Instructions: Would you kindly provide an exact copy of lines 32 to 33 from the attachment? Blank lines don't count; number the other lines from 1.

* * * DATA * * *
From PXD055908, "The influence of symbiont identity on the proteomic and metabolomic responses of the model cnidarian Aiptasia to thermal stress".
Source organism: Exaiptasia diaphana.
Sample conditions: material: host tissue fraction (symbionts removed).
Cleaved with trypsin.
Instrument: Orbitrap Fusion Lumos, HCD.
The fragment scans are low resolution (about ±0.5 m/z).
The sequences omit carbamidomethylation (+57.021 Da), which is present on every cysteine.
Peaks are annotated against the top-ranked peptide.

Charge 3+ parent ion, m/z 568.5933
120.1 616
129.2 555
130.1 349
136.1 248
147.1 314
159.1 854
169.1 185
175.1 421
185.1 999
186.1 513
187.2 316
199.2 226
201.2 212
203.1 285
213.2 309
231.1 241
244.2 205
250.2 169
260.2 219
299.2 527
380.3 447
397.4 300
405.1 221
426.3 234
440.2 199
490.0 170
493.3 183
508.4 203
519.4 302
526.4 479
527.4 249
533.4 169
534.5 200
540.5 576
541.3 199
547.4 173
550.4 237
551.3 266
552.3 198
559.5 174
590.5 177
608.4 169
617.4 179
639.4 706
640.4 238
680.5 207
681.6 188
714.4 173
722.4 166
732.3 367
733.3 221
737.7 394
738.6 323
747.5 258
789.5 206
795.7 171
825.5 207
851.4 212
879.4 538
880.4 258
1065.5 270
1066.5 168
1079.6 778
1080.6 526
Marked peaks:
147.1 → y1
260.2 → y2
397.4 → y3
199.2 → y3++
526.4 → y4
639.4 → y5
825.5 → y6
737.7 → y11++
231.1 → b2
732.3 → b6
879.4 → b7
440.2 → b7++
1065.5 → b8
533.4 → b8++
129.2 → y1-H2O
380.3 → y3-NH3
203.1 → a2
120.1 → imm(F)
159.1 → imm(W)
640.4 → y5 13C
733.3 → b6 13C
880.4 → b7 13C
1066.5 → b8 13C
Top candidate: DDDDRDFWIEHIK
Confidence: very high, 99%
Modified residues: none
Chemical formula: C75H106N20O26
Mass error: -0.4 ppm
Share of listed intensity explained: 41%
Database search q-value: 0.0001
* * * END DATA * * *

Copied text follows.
405.1 221
426.3 234